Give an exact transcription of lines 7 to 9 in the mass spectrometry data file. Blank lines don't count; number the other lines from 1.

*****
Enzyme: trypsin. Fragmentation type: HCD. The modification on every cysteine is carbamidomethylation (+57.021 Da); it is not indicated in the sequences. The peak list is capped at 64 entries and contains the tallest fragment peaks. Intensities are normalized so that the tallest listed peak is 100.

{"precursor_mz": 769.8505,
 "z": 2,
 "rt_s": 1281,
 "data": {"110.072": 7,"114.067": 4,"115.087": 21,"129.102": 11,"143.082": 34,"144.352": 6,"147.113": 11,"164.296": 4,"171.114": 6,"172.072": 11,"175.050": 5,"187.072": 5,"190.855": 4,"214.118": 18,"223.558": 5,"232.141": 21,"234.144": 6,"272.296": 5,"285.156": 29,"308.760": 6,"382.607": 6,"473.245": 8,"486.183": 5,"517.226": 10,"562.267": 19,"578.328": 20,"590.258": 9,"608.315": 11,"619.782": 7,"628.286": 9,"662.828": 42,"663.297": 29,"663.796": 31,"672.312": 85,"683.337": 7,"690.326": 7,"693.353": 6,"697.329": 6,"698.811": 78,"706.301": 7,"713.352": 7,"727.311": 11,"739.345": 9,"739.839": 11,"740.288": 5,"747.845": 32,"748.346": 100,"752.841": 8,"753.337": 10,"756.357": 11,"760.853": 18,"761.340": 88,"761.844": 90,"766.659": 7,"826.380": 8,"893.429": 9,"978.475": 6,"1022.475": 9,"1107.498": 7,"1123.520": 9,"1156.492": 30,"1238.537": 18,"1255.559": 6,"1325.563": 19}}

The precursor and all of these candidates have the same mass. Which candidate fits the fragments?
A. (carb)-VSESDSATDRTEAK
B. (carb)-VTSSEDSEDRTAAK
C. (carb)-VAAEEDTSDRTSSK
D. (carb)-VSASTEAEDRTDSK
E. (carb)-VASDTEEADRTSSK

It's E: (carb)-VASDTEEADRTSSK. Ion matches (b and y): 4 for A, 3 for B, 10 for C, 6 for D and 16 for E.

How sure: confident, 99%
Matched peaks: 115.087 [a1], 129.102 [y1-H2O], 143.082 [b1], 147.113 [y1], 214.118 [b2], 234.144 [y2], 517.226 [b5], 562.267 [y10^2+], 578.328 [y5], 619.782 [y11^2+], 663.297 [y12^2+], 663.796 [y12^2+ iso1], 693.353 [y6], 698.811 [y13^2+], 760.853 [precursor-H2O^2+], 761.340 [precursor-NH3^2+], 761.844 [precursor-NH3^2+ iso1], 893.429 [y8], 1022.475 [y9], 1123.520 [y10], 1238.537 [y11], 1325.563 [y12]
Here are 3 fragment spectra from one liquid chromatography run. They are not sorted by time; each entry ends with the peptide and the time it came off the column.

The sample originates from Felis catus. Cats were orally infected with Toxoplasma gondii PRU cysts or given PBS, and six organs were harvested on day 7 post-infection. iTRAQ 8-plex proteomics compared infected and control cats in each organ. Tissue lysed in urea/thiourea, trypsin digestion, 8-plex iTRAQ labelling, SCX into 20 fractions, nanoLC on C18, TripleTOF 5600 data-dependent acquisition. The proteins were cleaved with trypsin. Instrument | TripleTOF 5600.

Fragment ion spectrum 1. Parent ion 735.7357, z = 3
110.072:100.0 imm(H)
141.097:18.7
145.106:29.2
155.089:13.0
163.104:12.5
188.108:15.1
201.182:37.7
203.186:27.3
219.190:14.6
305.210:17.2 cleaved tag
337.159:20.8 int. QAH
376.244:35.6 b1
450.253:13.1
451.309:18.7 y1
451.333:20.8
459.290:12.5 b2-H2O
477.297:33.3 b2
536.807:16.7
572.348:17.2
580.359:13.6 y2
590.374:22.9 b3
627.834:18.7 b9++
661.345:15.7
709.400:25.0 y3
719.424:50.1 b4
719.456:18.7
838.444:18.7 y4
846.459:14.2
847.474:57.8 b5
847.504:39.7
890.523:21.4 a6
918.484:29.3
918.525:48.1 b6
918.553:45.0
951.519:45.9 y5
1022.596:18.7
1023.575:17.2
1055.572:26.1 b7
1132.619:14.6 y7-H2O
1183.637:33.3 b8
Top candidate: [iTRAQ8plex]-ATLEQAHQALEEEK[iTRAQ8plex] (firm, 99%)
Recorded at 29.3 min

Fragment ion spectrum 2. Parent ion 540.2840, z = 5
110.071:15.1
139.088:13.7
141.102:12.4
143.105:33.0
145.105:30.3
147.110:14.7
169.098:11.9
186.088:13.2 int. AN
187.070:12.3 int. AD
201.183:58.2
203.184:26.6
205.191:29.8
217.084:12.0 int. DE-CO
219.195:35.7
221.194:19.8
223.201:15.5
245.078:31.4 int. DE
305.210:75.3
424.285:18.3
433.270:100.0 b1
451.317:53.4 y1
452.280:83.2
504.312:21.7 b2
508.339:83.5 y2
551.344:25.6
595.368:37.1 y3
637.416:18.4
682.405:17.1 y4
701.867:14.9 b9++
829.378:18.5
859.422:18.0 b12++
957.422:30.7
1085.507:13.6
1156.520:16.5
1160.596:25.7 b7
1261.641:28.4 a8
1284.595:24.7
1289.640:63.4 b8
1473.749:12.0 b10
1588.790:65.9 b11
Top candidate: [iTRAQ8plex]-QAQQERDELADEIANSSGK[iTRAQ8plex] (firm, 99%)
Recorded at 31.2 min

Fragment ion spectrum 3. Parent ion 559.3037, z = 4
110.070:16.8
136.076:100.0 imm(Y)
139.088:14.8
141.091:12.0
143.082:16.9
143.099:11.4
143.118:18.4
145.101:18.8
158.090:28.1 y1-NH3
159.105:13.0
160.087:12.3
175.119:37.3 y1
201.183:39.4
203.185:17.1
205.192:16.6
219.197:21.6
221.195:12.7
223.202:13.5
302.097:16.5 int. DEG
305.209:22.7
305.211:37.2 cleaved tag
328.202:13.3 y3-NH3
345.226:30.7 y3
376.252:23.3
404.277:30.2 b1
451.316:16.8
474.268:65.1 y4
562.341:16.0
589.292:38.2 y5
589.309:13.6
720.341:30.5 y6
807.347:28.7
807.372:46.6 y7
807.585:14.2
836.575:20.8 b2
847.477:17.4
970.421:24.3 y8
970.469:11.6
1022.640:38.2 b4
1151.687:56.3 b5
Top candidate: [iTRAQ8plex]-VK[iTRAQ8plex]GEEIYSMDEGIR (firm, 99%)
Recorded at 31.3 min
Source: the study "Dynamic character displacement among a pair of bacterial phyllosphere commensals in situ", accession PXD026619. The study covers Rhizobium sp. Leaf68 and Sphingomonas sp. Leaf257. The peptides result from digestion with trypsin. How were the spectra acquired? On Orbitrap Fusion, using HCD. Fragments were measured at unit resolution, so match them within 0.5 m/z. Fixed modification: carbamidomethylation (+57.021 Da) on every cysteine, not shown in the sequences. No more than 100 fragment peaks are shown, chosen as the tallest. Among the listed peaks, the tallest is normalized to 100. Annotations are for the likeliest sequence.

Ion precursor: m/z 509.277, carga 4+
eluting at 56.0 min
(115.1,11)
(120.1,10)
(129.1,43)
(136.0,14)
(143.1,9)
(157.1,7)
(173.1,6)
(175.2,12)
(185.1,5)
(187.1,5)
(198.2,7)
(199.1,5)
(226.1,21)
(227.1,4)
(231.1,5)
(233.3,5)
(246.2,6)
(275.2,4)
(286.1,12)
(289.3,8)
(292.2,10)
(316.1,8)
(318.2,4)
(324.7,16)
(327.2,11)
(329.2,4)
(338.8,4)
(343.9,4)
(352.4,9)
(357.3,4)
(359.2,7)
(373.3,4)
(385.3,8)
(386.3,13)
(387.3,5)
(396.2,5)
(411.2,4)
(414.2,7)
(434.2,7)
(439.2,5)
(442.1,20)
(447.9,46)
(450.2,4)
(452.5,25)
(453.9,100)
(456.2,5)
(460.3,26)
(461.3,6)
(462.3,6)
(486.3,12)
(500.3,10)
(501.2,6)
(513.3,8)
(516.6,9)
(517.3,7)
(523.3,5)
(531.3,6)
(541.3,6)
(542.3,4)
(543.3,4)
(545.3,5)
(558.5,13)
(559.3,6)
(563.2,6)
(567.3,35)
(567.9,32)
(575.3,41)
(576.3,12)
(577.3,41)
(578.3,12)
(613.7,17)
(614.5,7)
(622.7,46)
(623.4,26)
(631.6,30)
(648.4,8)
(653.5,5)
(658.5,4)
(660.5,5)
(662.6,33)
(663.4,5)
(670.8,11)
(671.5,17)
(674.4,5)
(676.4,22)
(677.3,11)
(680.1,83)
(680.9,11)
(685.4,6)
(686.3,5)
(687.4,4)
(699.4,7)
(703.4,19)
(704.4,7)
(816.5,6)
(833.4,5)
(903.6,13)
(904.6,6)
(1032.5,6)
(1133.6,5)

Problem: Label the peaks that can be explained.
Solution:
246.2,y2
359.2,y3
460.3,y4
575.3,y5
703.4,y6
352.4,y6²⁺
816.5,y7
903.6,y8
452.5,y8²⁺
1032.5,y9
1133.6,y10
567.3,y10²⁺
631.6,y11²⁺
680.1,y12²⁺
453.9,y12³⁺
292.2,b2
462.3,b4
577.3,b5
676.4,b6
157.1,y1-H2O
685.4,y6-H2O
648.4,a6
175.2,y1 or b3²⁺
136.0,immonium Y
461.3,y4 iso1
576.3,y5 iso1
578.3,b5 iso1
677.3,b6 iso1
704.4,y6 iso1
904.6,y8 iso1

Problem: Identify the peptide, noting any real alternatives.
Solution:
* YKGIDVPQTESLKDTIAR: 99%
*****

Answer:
A. (carb)-VSESDSATDRTEAK
B. (carb)-VTSSEDSEDRTAAK
C. (carb)-VAAEEDTSDRTSSK